SBTech makes sense as a complement to DraftKings’ business, he said. SBTech is incorporated in Malta and has about 1,200 employees, mostly in Eastern Europe.

The company specializes in building the nuts and bolts of sports betting and bookmaking software, which DraftKings has largely relied on outside contractors to provide.

Robins said technology platforms like SBTech determine major features such as what bets to offer, which has a huge impact on what the services look like.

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“Being a tech company and being a company that is extraordinarily product- and customer-focused, we realized that we really had to have more control over that aspect,” he said. “It was too core to what the consumer offering was for us to be reliant on a third party.”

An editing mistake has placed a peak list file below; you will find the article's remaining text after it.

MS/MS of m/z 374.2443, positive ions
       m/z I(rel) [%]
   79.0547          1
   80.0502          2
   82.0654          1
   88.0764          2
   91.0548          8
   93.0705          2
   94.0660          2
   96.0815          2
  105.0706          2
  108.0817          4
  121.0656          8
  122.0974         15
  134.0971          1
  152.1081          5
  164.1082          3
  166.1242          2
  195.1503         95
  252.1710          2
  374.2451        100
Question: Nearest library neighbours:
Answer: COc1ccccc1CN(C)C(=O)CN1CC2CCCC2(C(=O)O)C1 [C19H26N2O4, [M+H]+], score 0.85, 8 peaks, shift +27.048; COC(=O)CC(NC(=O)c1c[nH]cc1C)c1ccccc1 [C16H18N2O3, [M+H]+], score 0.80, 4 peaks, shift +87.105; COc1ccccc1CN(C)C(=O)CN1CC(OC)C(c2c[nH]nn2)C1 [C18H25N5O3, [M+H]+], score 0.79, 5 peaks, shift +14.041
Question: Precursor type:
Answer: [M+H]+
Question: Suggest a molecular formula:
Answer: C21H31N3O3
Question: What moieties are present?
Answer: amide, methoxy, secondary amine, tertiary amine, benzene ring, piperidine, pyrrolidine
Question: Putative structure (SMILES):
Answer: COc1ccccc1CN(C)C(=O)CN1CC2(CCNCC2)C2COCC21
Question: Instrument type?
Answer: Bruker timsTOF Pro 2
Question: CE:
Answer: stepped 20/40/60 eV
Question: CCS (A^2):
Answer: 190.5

In public documents filed Monday, DraftKings said it expected its products to bring in about $305 million in net revenue this year. Net revenue for SBTech was projected at $110 million. As a privately held company, DraftKings has not previously had to reveal detailed financial information to the public. The company has said it is not turning a profit currently because it is focused on plowing as many resources as possible into expanding its market share.

As part of the deal, DraftKings, now incorporated in Delaware, will move its corporate charter to Nevada, the company said.

DraftKings started in 2011 as an operator of daily fantasy sports games, which award money based on the real-life performances of athletes that participants choose. Recently, DraftKings has been building itself into a significant competitor in the burgeoning US sports betting market.